SCZ Keywordsschizophrenia, schizophrenic, schizophrenics
22PLoS ONE 2011 -1 6: e23450
PMID21853134
TitleSequencing of DISC1 pathway genes reveals increased burden of rare missense variants in schizophrenia patients from a northern Swedish population.
AbstractIn recent years, DISC1 has emerged as one of the most credible and best supported candidate genes for schizophrenia and related neuropsychiatric disorders. Furthermore, increasing evidence--both genetic and functional--indicates that many of its protein interaction partners are also involved in the development of these diseases. In this study, we applied a pooled sample 454 sequencing strategy, to explore the contribution of genetic variation in DISC1 and 10 of its interaction partners (ATF5, Grb2, FEZ1, LIS-1, PDE4B, NDE1, NDEL1, TRAF3IP1, YWHAE, and ZNF365) to schizophrenia susceptibility in an isolated northern Swedish population. Mutation burden analysis of the identified variants in a population of 486 SZ patients and 514 control individuals, revealed that non-synonymous rare variants with a MAF<0.01 were significantly more present in patients compared to controls (8.64% versus 4.7%, P?=?0.018), providing further evidence for the involvement of DISC1 and some of its interaction partners in psychiatric disorders. This increased burden of rare missense variants was even more striking in a subgroup of early onset patients (12.9% versus 4.7%, P?=?0.0004), highlighting the importance of studying subgroups of patients and identifying endophenotypes. Upon investigation of the potential functional effects associated with the identified missense variants, we found that ?90% of these variants reside in intrinsically disordered protein regions. The observed increase in mutation burden in patients provides further support for the role of the DISC1 pathway in schizophrenia. Furthermore, this study presents the first evidence supporting the involvement of mutations within intrinsically disordered protein regions in the pathogenesis of psychiatric disorders. As many important biological functions depend directly on the disordered state, alteration of this disorder in key pathways may represent an intriguing new disease mechanism for schizophrenia and related neuropsychiatric diseases. Further research into this unexplored domain will be required to elucidate the role of the identified variants in schizophrenia etiology.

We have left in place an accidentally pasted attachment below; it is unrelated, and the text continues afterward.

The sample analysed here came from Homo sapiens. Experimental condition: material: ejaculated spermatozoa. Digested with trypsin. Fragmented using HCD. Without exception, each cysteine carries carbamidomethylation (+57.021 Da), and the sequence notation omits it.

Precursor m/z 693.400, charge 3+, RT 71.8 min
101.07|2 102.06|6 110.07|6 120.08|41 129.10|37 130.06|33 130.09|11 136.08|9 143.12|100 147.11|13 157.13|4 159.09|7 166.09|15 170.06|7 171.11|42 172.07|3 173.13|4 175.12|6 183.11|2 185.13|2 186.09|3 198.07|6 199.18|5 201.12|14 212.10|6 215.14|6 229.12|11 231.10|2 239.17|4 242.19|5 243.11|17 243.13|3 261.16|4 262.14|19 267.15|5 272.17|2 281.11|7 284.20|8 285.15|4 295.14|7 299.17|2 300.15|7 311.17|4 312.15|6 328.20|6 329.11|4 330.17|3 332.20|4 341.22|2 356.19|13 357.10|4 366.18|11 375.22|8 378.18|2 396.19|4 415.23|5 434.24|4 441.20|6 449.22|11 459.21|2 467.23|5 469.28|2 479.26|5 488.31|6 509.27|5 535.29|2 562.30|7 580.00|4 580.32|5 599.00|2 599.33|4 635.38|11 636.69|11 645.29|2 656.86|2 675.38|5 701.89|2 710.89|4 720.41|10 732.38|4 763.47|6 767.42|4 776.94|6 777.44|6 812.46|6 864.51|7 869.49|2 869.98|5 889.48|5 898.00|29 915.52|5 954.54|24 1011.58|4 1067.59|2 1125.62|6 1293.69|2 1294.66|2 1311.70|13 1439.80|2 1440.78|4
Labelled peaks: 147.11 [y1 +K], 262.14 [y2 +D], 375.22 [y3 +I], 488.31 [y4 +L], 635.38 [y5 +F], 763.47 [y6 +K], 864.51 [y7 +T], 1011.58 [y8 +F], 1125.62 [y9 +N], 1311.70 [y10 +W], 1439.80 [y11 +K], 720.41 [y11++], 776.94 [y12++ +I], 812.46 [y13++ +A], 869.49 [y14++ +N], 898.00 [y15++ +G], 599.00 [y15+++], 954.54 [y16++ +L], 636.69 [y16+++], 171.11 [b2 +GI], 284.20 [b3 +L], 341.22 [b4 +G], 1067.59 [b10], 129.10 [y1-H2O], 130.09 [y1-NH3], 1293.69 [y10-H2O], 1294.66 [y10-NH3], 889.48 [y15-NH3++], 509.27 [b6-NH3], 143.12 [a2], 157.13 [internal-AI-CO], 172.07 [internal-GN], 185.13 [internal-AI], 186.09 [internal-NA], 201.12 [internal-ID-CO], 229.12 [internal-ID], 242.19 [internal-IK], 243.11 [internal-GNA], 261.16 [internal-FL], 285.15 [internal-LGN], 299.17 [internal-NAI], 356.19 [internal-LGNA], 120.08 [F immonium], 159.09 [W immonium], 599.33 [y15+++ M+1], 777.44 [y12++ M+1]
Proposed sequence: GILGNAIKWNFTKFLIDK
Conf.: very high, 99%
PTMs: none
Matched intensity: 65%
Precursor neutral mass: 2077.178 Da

SCZ Keywordsschizophrenia, schizophrenic, schizophrenics
23Biochem. Biophys. Res. Commun. 2011 May 408: 707-12
PMID21539806
TitleWorking memory deficits in neuronal nitric oxide synthase knockout mice: potential impairments in prefrontal cortex mediated cognitive function.